SANANDAJ, Iran (Kurdistan24) – Following the latest Iranian presidential debates, Kurdish women launched a campaign to boycott the upcoming elections.
Storming social media with a Kurdish hashtag that asks people to leave town on election day on May 19, Kurds announced they refuse to “vote for discrimination.”
Kurdish women said their gender, ethnicity, and religion automatically disqualifies them from running for important managerial positions in Iran.
They also said that during the debates none of the six candidates referred to the issues of discrimination women and minorities grapple with in Iran.
“Boycotting the election is the best way to express civil disobedience against a misogynistic regime,” Kurdish activist Shler Bapiri told Kurdistan24 in a phone interview.
“Ever since the Islamic Republic has taken over Iran, not a simple improvement in the life of Kurdish women has happened,” the Netherlands-based activist continued.
In solidarity with women, Kurdish men also said they would refuse to vote.
“My mother tongue is not taught in Iran. My sister and wife’s rights are denied under the current regime. Supporting the election would be insulting the women I respect,” a social media user wrote.
Kurdish parties have also urged their followers not to participate in the “undemocratic” election.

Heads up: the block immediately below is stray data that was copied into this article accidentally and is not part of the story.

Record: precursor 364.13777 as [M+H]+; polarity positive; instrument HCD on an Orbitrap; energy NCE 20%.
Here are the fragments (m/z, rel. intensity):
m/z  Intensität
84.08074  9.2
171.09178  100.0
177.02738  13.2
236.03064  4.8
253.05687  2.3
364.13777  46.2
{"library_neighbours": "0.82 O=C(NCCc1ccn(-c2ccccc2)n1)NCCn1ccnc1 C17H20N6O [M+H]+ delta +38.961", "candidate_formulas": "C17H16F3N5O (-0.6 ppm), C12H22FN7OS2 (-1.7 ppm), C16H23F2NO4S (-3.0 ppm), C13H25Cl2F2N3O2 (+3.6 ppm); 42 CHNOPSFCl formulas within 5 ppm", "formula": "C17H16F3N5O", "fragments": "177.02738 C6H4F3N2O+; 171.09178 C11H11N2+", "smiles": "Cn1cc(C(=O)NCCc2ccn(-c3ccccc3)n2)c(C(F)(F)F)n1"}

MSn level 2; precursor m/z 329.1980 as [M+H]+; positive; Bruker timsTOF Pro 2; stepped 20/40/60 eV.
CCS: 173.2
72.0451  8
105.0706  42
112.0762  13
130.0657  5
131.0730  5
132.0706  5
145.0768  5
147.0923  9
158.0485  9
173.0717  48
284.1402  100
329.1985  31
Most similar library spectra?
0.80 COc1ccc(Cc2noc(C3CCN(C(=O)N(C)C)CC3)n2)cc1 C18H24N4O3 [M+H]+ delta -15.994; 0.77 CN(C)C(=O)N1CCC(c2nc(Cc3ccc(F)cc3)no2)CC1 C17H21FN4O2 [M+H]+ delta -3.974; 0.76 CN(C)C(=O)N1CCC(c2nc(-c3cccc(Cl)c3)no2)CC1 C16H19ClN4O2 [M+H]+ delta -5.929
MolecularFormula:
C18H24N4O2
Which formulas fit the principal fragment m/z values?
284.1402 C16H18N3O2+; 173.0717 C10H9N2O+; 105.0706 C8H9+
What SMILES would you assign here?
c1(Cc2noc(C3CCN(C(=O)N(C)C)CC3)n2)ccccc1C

The Democratic Party (PDK), the three branches of the Kurdish Communist Komala party, and the Khabat party urged the people in Iranian Kurdistan (Rojhilat) not to participate in the May 19 elections.
“The ‘so-called’ elections will be carried out completely under the control of the Iranian regime. There are no democratic measures to ensure the elections will be open and free,” the parties stated.
“The Iranian regime does not allow for opposition; there is no freedom,” they added.
The parties believe there is much at stake for Iranian Kurds.
“The Kurdish people in Iran have no rights as citizens,” underscoring the exclusion of an estimated 10 million Kurds in the Iranian political system. “This election is meaningless.”
Iranian President Hassan Rouhani previously stated his government would work for broader national and religious rights in the country including in the Kurdish regions.
Even with an estimated 10-13 million Kurds living in Iran, the promises have largely remained unfulfilled.
Despite being nearly 13 percent of the Iranian population, Kurds make up about 50 percent of political prisoners, according to the United Nations.
Editing by Karzan Sulaivany